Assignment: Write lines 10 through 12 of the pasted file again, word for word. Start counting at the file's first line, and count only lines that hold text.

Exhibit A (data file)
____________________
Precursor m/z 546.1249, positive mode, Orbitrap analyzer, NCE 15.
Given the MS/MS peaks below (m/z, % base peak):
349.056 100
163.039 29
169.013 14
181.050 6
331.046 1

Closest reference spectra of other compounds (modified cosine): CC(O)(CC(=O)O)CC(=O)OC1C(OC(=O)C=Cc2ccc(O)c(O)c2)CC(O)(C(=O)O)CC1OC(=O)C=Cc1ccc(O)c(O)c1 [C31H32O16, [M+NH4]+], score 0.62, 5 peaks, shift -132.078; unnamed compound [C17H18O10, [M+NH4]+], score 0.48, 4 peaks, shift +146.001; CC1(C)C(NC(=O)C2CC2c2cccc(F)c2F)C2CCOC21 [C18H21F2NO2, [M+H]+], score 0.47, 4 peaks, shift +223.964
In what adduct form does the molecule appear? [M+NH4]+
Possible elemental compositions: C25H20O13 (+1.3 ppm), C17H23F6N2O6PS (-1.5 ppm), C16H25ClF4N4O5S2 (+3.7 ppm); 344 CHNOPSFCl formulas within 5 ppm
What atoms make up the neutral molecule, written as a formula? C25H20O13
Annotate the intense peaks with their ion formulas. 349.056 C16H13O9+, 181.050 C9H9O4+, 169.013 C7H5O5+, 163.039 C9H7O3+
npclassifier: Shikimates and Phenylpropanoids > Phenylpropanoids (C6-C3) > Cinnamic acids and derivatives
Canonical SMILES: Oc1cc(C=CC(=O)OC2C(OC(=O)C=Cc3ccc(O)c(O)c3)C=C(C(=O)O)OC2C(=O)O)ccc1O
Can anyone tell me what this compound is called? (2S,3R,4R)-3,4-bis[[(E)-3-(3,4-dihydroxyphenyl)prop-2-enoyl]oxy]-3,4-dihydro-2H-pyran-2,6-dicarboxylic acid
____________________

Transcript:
Possible elemental compositions: C25H20O13 (+1.3 ppm), C17H23F6N2O6PS (-1.5 ppm), C16H25ClF4N4O5S2 (+3.7 ppm); 344 CHNOPSFCl formulas within 5 ppm
What atoms make up the neutral molecule, written as a formula? C25H20O13
Annotate the intense peaks with their ion formulas. 349.056 C16H13O9+, 181.050 C9H9O4+, 169.013 C7H5O5+, 163.039 C9H7O3+